Columnists

On fuel, MPs shedding crocodile tears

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An attendant at a fuel station in Nairobi. FILE PHOTO | NMG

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Summary

  • The Covid-19 pandemic has led to loss of jobs, reduced earnings and piled huge pressures on families and their budgets.
  • When the announcement was made, Members of Parliament, in both the Senate and the National Assembly and across the political divide, were up in arms against the increase.

The announcement of the new prices for fuel in the country for the next one month sparked public outcry. The average increase of Sh8 per litre from the then obtaining prices, comes at a time when the economy has shrunk, and Kenyans are struggling to afford basis needs.

The Covid-19 pandemic has led to loss of jobs, reduced earnings and piled huge pressures on families and their budgets.

When the announcement was made, Members of Parliament, in both the Senate and the National Assembly and across the political divide, were up in arms against the increase.

This, under normal circumstances, should be something to celebrate.

To see our elected representatives staying true to their constitutional responsibility of representing the interests of the citizenry and speaking up against unfair taxation measures is something to applaud.

However, the reality is that the loud shouts were more for the cameras and your vote in 2022 than about true concern for your plight.

To be clear, the decision by the Energy and Petroleum Regulatory Authority (Epra) is unconscionable.

It is worse when the bulk of the cost is comprised of taxes. It is failing to appreciate the hard economic times that citizens are going through.

One wonders what the rationale of government giving tax reliefs and other social safety nets to citizens in 2020 was for if the same government intended to wipe out those gains through fuel prices.

While Kenyans are entitled to be angry, MPs must stop shedding crocodile tears. When the tax on fuel was originally introduced, the current MPs were all in Parliament.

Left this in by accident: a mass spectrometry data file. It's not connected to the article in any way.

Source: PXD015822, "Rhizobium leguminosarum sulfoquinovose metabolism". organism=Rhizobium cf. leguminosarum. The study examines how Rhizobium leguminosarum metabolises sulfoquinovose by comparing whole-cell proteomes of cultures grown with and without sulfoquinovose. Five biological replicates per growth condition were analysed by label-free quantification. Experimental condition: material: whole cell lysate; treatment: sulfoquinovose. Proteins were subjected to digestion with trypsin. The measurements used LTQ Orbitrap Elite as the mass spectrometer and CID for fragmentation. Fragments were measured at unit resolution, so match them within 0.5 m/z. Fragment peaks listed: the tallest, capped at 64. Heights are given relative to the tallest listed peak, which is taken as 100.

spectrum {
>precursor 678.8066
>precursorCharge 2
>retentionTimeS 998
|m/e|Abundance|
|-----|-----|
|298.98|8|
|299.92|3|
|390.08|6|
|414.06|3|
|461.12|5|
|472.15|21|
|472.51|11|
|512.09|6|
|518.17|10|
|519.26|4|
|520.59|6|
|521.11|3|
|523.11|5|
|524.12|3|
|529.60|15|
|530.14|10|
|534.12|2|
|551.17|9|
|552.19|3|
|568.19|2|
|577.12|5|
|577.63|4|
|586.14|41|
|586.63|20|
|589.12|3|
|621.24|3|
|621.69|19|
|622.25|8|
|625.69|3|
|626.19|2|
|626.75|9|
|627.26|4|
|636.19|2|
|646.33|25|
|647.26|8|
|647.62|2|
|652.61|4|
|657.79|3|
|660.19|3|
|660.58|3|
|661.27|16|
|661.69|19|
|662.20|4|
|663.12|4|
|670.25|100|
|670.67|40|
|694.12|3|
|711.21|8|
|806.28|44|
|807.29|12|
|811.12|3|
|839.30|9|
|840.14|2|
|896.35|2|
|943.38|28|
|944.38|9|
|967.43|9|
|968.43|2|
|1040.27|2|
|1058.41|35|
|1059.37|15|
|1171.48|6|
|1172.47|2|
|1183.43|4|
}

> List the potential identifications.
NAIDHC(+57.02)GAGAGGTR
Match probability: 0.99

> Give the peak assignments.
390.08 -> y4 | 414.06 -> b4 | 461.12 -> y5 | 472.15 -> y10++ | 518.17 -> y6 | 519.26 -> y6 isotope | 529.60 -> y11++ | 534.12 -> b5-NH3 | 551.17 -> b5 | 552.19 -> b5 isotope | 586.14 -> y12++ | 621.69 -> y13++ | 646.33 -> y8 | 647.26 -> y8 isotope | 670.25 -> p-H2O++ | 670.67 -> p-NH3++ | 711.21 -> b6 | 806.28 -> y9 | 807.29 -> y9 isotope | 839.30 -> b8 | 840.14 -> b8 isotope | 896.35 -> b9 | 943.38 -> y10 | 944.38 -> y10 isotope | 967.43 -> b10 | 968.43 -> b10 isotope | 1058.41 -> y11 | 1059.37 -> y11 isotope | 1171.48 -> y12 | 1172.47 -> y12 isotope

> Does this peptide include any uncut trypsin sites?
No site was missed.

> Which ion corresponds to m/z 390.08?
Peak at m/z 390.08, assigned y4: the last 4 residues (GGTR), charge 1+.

They, therefore, cannot pretend to have woken up to the consequence of their decisions today. Public outcry then just as now was widespread and should have pricked their conscience.

They can argue that the Executive arm-twisted them into passing the law. However, we elect them to stand up for our rights.

The Constitution not only gives them the responsibility but also equips them with enough protection to ensure that they deliver on those duties.

In addition, taxpayers spend a colossal amount of money on them to not only make them comfortable but also to ensure that they have the support infrastructure to discharge on their constitutional responsibility. They failed on this duty in 2018.

Epra is just implementing the law as passed by parliamentarians. The genesis of our problem is the decision to impose high VAT on fuel.

If one assesses the current fuel prices it will be clear that the majority of costs are taxes. It is unconscionable to impose tax on a product to an extent that the levy is more than the actual cost of the product.

Critically, since the MPs have woken up to the reality that they are expected to represent citizens’ interests, it is important that citizens audit their role in the economic situation the country finds itself in.

That audit should not be clouded by their action last week over the fuel increase but must be undertaken against a yardstick that focuses on their constitutional mandate and on a timescale of the entire five years period when they are expected to discharge the functions bestowed on them by the electorate.

This should start from a discussion on what role they each play in discussing the budget proposals, approving the actual estimates, interrogating the legislative proposals and finally exercising oversight over the agencies responsible for execution of the approved policy and legislative enactments.

Each legislator must be able to demonstrate against this yardstick what they have done to protect the public interest on the question of fuel prices. They, for example, passed a new law on energy and another on petroleum in 2019.

Every MP must get us their contributions on both laws from the Hansard. They need to show that they were against such unconscionable policy decisions. Only by doing so will they be able to show us that they care for our interests.

Such an audit will demonstrate that the majority of those we elected to the current Parliament have been more about self-aggrandizement and less about citizen welfare.